By: Vanessa Pillay, coordinator of the WIEGO(opens in new window) Organisation and Representation Programme in Africa
Through the Power Up project we are supporting the organising of home-based workers (HBWs) in Uganda and South Africa as part of the broader home-based workers’ movement in the region. Home-based workers are self-employed or sub-contracted workers in the informal economy who produce goods and services from their homes which are their workplaces. This blog shares how workers have been using voice notes through an instant messaging application to support each other and to sustain their organising under strict COVID 19 lockdown restrictions.
Home-based workers lives and livelihoods were under threat:
In both Uganda and South Africa, when national lockdown was announced and free movement was restricted, home-based workers were in despair. They could not sell what they had already produced nor could they get access to any raw materials to complete existing orders such as crafts or garments. The workers were facing income uncertainty and food insecurity as they depend on their daily earning for their livelihood. They could not hold meetings and did not have access to internet or sufficient phone data to use zoom or other such means.
What did the organisation do?
We arranged meetings with the leaders via a free instant messaging app that allows people to send written or voice messages from smart phones. Messages come in writing or voice, and all appear in chronological order so that ‘meeting’ participants can follow along. It allowed us to listen to leaders’ voices to hear how they were coping under the lockdown; and allowed leaders to feel connected to each other as they heard each other’s voices.
The first Ugandan meeting started on a sombre note on the 6th of April 2020. Everyone expressed their despair as they were not sure how long the situation would last nor did they have enough savings to stockpile basic foodstuff for the unknown period ahead. In the same meeting, the home-based workers realised that formal public sector workers around them appeared to be in a better situation as they were still getting paid by the state. The home-based workers felt ignored and abandoned so they wanted to communicate this to the government. The leaders also realised that if they were feeling despondent then their members in the districts and villages around them were probably feeling the same or worse. So we encouraged the leaders to reach out to their members by phone, just as we had reached out to them, to ask them how they were coping and what message they wanted to send to the government about how home-based workers were affected by the lockdown.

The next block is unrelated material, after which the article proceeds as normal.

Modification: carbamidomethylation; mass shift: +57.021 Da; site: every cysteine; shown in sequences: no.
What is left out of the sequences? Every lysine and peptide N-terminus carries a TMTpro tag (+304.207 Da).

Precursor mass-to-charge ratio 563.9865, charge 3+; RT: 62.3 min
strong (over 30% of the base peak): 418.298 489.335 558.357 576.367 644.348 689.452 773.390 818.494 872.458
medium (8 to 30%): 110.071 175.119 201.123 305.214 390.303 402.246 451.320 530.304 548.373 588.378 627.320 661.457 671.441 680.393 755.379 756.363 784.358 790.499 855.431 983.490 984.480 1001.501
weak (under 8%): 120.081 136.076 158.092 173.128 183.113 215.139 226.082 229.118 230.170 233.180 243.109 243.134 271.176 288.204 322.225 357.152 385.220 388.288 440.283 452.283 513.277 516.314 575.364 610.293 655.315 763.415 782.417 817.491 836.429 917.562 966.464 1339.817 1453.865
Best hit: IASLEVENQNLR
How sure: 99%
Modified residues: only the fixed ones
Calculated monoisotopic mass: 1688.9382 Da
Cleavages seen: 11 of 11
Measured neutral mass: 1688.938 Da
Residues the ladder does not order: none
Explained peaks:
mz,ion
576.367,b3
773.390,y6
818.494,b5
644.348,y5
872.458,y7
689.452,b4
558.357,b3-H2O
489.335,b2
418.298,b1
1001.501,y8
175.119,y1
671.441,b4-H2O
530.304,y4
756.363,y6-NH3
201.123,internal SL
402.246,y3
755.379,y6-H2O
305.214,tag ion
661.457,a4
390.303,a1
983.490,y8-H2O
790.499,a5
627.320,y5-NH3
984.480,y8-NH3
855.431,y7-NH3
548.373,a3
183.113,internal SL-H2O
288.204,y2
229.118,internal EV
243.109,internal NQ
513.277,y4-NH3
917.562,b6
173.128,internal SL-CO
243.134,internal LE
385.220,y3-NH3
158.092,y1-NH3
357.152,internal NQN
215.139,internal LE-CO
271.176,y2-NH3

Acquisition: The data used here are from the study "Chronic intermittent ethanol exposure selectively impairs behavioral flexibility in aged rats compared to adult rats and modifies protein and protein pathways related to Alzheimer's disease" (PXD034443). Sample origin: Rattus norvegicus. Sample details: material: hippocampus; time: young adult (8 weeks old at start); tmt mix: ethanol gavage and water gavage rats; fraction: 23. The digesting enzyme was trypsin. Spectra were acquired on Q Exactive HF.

What was the result?
By the end of the first voice notes meeting, home-based workers in Uganda and South Africa sounded less despondent and more determined to reach out to others even if it was just to encourage each other and feel connected. The Ugandans went further and mobilised around the question of ‘what message do we want to send to the government at this time about the impact of the lockdown on our lives and our livelihood?’ HBWs spoke about six priority areas – health and safety, income and food security, communication and information, employment, financial services, agriculture, schooling and community education. In seven weeks the leaders had mobilised responses from home-based workers in all four divisions of Kampala City.
On 15th May 2020, the Ugandan HBW network of19 organisations issued an open statement to government on the impact of the COVID 19 pandemic on HBWs lives and livelihood in Uganda. How did it strengthen organisation? Leaders were inspired to mobilise instead of feeling helpless. By collecting inputs from all home-based workers about the effects of the pandemic and lockdown, the leaders were learning about democratic organisation and the importance of getting mandates from members. The leaders listened to the members’ challenges from which they developed clear demands. The home-based workers also formed alliances with sister organisations, the national trade union centre and the media to have their open statement publicised. However, the national media did not publish their statement.
Convening organisational meetings using voice notes ensures organisational accountability because there is a live recording of the meeting that everyone can listen to at any time. It is an interactive and personalised communication platform when face-to-face meetings are not possible. It is possible to participate in the meeting from anywhere as long as workers have data and clear network connection. The Ugandan home-based worker leaders have continued using voice notes for monthly organisational meetings and they have trained members to do the same using their mobile phones as organising and mobilising tools.